Abatacept, compared with adalimumab, demonstrates a trend toward improved disease activity in patients with seropositive, erosive, early rheumatoid arthritis (RA), according to research published in Rheumatology and Therapy.
Researchers conducted an exploratory post hoc analysis of results from the AMPLE study (ClinicalTrials.gov identifier NCT00929864) to evaluate the efficacy of abatacept compared with adalimumab in patients with early RA with poor prognostic factors and patients with poor prognostic factors, regardless of the duration of their disease.
Participants included in the AMPLE trial had RA according to the 1987 American College of Rheumatology (ACR) classification criteria with active disease for ≤5 years despite treatment with methotrexate, and were biologic naive. Patients randomly received either subcutaneous abatacept 125 mg weekly or subcutaneous adalimumab 40 mg once every 2 weeks; both treatments were in conjunction with weekly methotrexate therapy.
In total, 646 patients received treatment (abatacept n=318, adalimumab n=328). Of these patients, 252 and 245 patients in each group, respectively, completed year 2 of treatment. Investigators found that 38 patients treated with abatacept and 45treated with adalimumab were seropositive for rheumatoid factor and/or anticitrullinated protein antibodies, a ≤6-month disease duration, and >1 erosion on baseline radiographs (cohort 1). The remaining patients (280 and 283 in each group) did not have these poor prognostic factors (cohort 2).
In cohort 1, over 2 years, the adjusted mean improvement in Disease Activity Score in 28 Joints using C-reactive protein (DAS28-CRP) and Health Assessment Questionnaire-Disability Index scores were “numerically greater” for patients treated with abatacept compared with the adalimumab-treated group. No difference was noted in cohort 2 over the same period.
Patients in cohort 1 also demonstrated similar differences between patients treated with abatacept and adalimumab across other efficacy measures, including disease activity via the Clinical and Simplified Disease Activity Indices and ACR20/50/70/90 criteria. Patient-reported outcomes, including pain and fatigue scores, were also different between the 2 treatment groups in cohort 1 but not in cohort 2.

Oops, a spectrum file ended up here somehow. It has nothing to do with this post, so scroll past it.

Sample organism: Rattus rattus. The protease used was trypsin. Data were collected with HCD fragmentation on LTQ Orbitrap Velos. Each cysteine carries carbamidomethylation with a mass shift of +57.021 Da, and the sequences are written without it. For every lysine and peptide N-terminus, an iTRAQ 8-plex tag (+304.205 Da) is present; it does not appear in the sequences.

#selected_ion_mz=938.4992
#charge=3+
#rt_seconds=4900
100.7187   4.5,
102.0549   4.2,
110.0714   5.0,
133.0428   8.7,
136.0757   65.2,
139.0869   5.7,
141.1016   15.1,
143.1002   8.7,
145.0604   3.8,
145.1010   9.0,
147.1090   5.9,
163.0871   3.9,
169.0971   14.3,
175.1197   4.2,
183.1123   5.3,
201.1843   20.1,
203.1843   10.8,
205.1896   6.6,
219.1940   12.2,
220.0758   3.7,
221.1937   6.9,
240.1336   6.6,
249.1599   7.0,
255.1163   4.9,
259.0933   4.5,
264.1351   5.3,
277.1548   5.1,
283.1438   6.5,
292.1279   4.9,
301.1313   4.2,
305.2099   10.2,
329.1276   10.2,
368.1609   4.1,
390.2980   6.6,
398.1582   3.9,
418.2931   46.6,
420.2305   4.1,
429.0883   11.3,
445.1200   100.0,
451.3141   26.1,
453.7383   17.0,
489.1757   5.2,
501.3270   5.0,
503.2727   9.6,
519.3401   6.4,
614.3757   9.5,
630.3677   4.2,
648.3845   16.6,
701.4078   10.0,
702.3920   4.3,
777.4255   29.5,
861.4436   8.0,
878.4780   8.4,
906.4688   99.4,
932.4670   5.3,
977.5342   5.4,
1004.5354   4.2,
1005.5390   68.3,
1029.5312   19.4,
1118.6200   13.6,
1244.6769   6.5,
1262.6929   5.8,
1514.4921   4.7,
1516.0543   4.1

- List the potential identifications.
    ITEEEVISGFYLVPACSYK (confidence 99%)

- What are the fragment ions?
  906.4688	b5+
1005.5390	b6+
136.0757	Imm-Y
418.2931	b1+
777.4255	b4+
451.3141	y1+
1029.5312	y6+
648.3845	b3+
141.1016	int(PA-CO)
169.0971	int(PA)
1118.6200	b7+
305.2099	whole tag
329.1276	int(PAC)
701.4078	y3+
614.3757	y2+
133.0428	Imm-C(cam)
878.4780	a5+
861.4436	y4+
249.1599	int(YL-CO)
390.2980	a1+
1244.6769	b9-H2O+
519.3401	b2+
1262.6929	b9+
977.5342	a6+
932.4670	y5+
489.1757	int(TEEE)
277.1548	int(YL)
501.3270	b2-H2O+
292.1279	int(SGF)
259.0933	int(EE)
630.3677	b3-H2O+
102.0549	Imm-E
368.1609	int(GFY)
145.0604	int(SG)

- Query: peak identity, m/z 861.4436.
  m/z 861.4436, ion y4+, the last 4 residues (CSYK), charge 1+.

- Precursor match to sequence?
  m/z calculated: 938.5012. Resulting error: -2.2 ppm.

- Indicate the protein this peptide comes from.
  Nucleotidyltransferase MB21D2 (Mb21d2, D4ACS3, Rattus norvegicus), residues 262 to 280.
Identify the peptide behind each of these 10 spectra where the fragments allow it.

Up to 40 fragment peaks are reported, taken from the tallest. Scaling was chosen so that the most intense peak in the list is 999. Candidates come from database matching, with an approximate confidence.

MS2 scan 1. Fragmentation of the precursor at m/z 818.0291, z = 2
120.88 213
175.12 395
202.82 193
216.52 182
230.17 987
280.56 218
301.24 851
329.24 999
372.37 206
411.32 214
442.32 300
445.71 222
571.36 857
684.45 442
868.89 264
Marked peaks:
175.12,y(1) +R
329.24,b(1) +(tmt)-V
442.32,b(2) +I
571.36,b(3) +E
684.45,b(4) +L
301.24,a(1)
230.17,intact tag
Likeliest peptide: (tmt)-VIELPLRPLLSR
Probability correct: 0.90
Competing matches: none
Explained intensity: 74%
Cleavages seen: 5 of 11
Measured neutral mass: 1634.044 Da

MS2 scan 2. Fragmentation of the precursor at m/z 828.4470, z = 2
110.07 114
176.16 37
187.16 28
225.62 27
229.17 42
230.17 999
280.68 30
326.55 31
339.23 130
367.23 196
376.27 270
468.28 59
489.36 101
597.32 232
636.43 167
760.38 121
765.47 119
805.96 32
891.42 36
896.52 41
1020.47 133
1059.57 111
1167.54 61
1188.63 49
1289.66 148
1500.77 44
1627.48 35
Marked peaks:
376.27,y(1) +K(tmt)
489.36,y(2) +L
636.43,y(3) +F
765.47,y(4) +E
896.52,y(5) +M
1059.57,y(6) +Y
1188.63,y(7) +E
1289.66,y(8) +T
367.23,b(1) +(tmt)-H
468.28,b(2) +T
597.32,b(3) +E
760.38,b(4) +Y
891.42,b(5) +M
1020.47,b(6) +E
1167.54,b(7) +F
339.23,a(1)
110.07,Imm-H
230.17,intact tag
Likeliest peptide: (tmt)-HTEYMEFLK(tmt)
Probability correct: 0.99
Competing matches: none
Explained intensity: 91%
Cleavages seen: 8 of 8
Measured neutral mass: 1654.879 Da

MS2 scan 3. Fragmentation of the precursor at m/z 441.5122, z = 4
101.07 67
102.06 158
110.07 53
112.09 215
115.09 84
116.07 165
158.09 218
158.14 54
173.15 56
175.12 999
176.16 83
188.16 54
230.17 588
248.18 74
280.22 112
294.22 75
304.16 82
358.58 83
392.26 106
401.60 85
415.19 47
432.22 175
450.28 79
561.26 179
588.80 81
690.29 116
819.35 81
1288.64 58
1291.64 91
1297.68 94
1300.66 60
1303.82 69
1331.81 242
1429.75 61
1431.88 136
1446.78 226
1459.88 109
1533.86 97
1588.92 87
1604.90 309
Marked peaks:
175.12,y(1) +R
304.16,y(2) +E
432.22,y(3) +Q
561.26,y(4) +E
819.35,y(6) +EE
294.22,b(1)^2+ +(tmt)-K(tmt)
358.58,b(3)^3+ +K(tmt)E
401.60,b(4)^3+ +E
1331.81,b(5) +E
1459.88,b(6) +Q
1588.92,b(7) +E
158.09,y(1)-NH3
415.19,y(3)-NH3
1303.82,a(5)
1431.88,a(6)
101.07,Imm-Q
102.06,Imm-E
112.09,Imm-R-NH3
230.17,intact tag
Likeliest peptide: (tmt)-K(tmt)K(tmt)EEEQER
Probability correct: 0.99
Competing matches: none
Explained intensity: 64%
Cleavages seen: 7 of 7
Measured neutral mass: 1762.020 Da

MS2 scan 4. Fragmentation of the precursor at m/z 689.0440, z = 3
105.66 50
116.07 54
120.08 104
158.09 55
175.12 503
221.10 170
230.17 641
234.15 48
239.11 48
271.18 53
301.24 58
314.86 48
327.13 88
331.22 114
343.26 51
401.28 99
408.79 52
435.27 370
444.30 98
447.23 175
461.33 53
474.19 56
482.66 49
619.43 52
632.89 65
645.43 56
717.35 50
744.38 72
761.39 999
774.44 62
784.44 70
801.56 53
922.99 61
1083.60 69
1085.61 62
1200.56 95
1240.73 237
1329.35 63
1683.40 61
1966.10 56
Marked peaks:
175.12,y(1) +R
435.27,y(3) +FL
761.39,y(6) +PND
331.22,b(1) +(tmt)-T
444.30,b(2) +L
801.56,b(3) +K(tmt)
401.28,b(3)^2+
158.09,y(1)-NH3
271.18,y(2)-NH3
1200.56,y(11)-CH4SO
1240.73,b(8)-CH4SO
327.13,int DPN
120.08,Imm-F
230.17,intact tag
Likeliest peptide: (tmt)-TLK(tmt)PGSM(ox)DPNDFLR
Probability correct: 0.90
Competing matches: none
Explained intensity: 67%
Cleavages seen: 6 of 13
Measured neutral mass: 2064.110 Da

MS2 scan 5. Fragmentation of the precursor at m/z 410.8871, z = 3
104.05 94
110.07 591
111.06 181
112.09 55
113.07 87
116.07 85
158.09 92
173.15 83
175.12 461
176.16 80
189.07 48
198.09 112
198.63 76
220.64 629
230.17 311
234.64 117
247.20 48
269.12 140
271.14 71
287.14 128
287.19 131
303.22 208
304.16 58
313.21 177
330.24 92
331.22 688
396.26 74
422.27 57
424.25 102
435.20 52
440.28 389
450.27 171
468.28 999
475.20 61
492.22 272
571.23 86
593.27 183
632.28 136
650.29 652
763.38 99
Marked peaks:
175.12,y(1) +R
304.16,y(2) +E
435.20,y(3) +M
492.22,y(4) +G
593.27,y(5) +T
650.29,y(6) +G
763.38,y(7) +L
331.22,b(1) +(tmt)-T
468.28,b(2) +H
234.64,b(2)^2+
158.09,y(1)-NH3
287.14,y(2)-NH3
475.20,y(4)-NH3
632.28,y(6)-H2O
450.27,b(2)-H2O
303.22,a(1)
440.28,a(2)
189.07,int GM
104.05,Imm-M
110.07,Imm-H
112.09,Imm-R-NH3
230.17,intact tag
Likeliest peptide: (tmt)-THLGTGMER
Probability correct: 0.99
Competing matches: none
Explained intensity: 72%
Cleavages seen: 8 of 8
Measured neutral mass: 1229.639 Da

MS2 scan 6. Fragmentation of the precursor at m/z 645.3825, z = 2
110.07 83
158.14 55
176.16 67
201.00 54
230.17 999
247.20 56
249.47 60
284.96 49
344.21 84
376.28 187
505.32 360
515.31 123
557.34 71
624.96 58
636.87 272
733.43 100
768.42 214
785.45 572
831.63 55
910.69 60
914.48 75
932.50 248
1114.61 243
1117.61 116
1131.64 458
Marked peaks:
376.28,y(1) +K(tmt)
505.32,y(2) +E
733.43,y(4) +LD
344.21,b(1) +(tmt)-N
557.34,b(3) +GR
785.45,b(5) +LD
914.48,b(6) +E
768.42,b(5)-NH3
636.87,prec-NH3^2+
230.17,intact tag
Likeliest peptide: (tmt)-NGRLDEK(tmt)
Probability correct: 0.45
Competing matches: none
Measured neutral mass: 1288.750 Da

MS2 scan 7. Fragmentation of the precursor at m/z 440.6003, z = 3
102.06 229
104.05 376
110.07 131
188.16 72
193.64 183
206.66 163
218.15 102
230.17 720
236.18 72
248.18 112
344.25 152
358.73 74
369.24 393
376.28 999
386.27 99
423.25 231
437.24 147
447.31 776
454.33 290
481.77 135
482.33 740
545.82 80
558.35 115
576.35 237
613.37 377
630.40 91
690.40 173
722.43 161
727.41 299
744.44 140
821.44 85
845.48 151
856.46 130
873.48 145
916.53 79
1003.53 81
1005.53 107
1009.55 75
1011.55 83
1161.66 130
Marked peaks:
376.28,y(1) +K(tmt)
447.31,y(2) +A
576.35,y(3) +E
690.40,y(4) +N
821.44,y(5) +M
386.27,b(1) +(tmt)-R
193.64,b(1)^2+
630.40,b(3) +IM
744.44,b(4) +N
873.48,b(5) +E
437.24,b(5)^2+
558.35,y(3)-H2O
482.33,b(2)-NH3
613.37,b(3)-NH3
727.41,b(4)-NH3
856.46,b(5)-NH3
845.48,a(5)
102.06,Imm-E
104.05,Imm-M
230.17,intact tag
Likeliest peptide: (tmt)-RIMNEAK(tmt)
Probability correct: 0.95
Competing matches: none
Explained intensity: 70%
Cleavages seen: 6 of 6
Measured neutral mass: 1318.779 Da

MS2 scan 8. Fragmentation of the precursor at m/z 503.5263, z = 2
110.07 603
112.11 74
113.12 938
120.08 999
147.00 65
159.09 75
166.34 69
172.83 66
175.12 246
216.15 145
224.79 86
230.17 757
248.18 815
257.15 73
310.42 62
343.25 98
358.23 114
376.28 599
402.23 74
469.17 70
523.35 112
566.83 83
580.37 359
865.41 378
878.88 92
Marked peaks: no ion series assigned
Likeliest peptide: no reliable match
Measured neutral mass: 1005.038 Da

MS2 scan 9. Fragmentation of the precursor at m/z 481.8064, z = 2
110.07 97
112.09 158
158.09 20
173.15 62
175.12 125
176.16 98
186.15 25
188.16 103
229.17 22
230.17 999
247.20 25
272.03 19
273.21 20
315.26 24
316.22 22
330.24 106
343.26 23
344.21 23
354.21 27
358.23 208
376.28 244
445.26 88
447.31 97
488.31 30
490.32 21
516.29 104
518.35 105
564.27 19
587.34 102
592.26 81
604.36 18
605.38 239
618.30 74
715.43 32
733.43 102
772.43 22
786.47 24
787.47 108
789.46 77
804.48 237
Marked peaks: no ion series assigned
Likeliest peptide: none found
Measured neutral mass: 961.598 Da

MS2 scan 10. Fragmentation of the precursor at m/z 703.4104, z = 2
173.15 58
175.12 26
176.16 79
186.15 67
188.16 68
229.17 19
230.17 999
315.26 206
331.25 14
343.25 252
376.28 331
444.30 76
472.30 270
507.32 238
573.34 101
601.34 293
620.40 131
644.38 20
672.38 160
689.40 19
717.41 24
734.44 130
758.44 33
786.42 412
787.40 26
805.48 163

Sensitivity analyses adjusting for baseline body weight were performed, demonstrating that body weight had “minimal impact” on treatment efficacy. Another sensitivity analysis reduced cohort 2 to include only patients with ≤6-month disease duration (cohort 3). Within cohort 3, there were no differences between the treatment groups in terms of patient pain or fatigue, although there was a trend toward a benefit associated with abatacept vs adalimumab in terms of DAS28-CRP.
In addition, no between-group differences were noted in mean change for modified Total Sharp Score or in the proportion of patients without radiographic progression at year 1 or 2. Safety profiles between cohorts and between treatment arms were consistent with the original trial.
Limitations to the study included the exploratory, post hoc nature of the research and the small sample size. Additionally, researchers cite the use of the ACR 1987 criteria to identify patients and potential confounding due to baseline differences in body weight, methotrexate dose, and baseline DAS28-CRP score.
“It is hoped that this [research] will lead to the generation of patient-centric, definable biomarkers that will help to achieve more effective, personalized, rapid, and safe care for a greater number of patients,” the researchers concluded.
Disclosure: This clinical trial was supported by Bristol-Myers Squibb. Please see the original reference for a full list of authors’ disclosures.
Fleischmann R, Weinblatt M, Ahmad H, et al. Efficacy of abatacept and adalimumab in patients with early rheumatoid arthritis with multiple poor prognostic factors: post hoc analysis of a randomized controlled clinical trial (AMPLE). Rheumatol Ther. 2019;6(4):559-571.